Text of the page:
At the beginning, I used to blame the mistakes on Jachym. I would think that he was too ‘slow’ and ‘useless’ for not being able to ‘follow’ my quick thinking. Later on, I realized just how judgmental and unfair my thinking was. What I was saying and projecting upon Jachym was actually really hurtful.

I had to reflect on how I was reacting. Only then did I notice that I had impossible expectations! I expected Jachym to think, act and be like me. How is that even possible?

He is Jachym. He’s ready to help. But I need to clearly communicate what I need and not just force my partner to mindread me and get angry when he can’t. Which brings us to the fifth essential communication skill…

5. Patience

Even if you’ve been together for years, don’t forget that you and your partner are separate people. Your spouse has their unique communication style, and sometimes it takes time to find the groove. Be patient with each other and yourself.

Even if you feel like you’ve beaten a topic to death, don’t assume that your partner is always on the same page as you. Maybe for your partner, it isn’t settled yet.

Instead of seeing it as an annoying barrier, become curious. It’s time to move beyond your own understanding and find out why.

Consider these questions:

  1. What is happening for your partner that this issue keeps bothering them? 
  2. How does the world look through their eyes? 
  3. What needs to happen for them so that the problem is settled?
  4. What are their needs that aren’t met?

You’ll never know by making assumptions on your own. Give your partner the space to express themselves. Support them to go deeper into the issue for a potential resolution.

Practicing patience means respecting your partner fully. You might know them well, but are you willing to put your ego aside and let them show you who they are and how they understand the world?

Sometimes, we hold such strong and old ideas about our partner that ‘seeing’ and hearing them with a blank slate might be a total surprise. Who knows how much they have changed or grown in the last few years?

That’s the power of patience and giving the relationship space to work out its kinks.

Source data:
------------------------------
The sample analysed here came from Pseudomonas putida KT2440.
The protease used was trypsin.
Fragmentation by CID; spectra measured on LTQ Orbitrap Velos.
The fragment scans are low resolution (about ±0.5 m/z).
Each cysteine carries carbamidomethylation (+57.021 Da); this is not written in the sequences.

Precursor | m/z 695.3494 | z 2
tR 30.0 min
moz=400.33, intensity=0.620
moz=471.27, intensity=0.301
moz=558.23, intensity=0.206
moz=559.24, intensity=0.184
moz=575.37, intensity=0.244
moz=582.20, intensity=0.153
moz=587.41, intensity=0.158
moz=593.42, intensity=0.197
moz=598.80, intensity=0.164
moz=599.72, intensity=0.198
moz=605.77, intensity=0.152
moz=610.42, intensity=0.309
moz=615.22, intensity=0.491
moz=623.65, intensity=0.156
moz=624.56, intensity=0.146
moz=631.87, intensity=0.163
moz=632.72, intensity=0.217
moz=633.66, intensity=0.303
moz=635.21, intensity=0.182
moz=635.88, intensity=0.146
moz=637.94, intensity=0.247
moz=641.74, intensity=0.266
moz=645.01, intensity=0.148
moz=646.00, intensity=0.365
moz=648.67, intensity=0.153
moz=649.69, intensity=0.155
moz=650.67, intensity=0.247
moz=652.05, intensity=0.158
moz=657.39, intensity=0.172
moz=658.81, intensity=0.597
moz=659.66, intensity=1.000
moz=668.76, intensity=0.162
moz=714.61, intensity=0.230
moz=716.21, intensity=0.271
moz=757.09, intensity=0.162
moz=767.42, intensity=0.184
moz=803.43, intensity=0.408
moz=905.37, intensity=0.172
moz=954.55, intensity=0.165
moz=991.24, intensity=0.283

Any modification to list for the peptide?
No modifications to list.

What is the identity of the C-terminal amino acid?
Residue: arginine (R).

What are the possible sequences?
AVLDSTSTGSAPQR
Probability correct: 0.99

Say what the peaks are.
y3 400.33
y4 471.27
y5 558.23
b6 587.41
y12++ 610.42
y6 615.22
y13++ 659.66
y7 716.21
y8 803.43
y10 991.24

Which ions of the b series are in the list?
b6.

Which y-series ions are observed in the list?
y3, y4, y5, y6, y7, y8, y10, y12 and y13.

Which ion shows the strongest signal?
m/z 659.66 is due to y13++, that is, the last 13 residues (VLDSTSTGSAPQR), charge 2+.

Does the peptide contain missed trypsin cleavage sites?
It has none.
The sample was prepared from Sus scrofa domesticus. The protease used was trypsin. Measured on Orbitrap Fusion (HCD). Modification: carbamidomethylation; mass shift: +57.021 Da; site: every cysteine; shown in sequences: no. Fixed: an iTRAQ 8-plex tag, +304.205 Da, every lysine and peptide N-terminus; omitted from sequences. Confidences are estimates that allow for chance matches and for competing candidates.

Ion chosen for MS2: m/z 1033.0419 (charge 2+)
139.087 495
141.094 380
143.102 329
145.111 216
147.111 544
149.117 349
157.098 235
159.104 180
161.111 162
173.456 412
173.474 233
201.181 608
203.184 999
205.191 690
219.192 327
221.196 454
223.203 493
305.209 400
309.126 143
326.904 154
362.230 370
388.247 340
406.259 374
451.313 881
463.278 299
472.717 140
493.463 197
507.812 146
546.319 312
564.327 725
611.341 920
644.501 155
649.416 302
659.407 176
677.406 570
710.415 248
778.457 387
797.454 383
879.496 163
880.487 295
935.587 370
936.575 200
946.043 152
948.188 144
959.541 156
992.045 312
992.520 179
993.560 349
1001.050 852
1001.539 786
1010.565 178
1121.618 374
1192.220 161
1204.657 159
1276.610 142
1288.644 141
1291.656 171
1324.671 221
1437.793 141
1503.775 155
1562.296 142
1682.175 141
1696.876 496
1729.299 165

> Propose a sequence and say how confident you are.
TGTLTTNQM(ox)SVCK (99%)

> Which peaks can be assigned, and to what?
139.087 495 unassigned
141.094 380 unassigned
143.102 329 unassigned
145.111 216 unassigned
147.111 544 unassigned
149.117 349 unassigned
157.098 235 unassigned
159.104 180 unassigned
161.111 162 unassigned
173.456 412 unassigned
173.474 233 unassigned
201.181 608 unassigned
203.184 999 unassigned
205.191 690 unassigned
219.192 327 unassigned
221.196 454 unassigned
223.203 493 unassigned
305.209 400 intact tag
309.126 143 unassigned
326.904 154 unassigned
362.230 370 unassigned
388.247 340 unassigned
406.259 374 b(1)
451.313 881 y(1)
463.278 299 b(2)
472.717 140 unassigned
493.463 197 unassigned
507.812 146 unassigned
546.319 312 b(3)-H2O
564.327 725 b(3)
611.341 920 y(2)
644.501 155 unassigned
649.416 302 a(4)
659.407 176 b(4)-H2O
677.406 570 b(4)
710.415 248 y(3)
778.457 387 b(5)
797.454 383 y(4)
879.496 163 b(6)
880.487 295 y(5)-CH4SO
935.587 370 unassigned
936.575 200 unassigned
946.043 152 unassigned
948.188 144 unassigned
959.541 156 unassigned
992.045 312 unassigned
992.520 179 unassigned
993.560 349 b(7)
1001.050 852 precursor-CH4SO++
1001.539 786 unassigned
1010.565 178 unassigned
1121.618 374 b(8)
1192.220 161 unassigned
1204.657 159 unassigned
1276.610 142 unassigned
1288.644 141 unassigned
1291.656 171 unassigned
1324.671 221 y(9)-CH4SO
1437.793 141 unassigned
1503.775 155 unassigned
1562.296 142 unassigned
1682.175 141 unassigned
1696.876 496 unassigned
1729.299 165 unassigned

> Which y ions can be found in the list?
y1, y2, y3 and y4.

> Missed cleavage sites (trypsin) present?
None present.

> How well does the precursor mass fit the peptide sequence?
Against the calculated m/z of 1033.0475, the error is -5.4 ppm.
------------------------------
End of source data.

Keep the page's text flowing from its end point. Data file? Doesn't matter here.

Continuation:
Bring in patience to work out any unnecessary misunderstandings and to find common ground and respect. Take the glasses of assumptions off and meet your partner for who they are today. You might just fall in love all over again.

Now is a good time to pause and reflect on how these five pillars of communication play out in your current relationship: 

  1. Is listening without an agenda or a busy mind something that you do regularly with your spouse? 
  2. Does expressing your emotions and needs come easily to you? 
  3. Are patience and non-violent communication a norm in your relationship?

An honest assessment can give you invaluable clarity. What skills do you need to develop? Which do you need to simply nurture and upkeep?

Remember, the magic isn’t in memorizing these five communication skills. The real lasting results come from:

  1. Having insights about your relationship and where you are at, and
  2. Taking actions consistently. 

Now that you know the five vital relationship communication skills, let’s get into some practical exercises you can use to improve your relationship today.

3 Easy Exercises to Improve Communication With Your


1. What Have You Heard?

Want to have less misunderstandings in your relationship? Here’s a trick I learned at a coaching seminar:

At the coaching course, I had to tell a real life story to three people at the same time. They then repeated back to me what they heard.

I was amazed at the three different versions that I got. I realized that just because I say something, it doesn’t mean that it’s heard the way I intended it to.

Benefits: This exercise helps to minimize misunderstandings between you and your partner. It also prevents these misunderstandings from building up in the future. With an emphasis on listening skills, it can reveal where you’ve added your own interpretations and where you’ve misheard your partner.

Exercise: Talk to your partner for five minutes about something important to you. After you finish, ask them what they’ve heard. Split the answer into two parts:

  1. What have you heard content-wise? (Relay what they told you)
  2. What did you feel behind the words?

When you feel behind the words, you feel the emotions and energy your spouse brings into expression. This kind of listening can be incredibly profound as you’re getting a sense of where your partner is coming from. The actual words only carry so much meaning. The rest of the communication must be felt intuitively.

Switch roles and repeat with the other partner.

The exercise will show you how a message can be understood differently than you thought. Sometimes those misunderstandings are innocent and can be avoided through more awareness.

Isn’t it great to know that there isn’t anything wrong with you or your partner? Communication is something that we can get better at, especially when we work on it together. Give this exercise a try!

2. What Is Hurting You?

Let’s be honest, sometimes it’s really hard to bring up a difficult topic with your partner. Even when you know what you should say, you can still doubt yourself:

Are you opening up a can of worms? How do you know that it won’t backfire?

We understand that improving the communication in your relationship means going beyond your comfort zone. It’s a gradual process of opening up and letting go of your doubts and fears. That’s why we created this exercise for you.